Suhair Atassi

A human rights activist, Atassi is one of the few women among the opposition leadership. She runs the Jamal Atassi Forum, a Facebook group calling for political reforms and the restoration of the civil and constitutional rights suspended since 1963. Atassi has been frequently harassed and threatened by Syrian security forces who demand she shut down her forum.
France on Tuesday became the first Western power to recognize the newly formed coalition of Syrian opposition groups. French President Francois Hollande will meet leaders of the Syrian opposition coalition in Paris on Saturday.

The United States has declined to fully recognize the opposition coalition, saying the group must first prove its worth after its predecessor was dogged by feuding and accusations of Islamist domination.

U.S. Secretary of State Hillary Clinton said Wednesday the formation of the coalition, which supersedes the widely-discredited Syrian National Council, was an important step, but did not offer it full recognition or arms.

Assad reaction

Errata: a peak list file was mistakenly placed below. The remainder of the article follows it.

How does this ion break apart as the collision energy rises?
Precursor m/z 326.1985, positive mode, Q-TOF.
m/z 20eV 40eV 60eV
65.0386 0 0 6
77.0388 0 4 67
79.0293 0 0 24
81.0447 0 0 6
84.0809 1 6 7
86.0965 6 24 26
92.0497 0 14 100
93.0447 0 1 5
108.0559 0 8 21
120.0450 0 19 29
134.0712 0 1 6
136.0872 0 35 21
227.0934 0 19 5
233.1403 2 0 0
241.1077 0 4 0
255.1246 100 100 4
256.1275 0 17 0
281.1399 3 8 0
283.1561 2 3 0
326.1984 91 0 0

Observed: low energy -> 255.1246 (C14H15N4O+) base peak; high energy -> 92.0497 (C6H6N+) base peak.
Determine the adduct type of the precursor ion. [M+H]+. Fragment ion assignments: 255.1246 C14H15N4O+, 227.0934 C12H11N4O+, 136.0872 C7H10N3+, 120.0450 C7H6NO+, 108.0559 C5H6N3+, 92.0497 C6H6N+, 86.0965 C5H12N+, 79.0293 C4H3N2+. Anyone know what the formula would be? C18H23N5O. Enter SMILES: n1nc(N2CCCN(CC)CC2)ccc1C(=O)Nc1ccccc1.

Syria denounced the organization, which it said had closed the door to a negotiated solution with President Bashar al-Assad.

The six-nation Gulf Cooperation Council has also recognized the rebel group.

The fifth meeting of the Friends of the Syria will be held on November 30 in Tokyo. Japan will chair the meeting.

Gunfire from Syria struck near an Israeli military outpost in the Golan Heights early Thursday. The Israeli military said no one was injured by the incident.

Some information for this report was provided by AFP and Reuters.

Timeline of Syria Unrest

 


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Comments
     
by: Anonymous
November 15, 2012 7:22 PM
It looks like its ALL IN by France. The incalculable mistake France is making should be avoided by the USA at ALL COSTS. We tried this in Afghanistan and FAILED in the long run, leaving the country in ruins and chaos.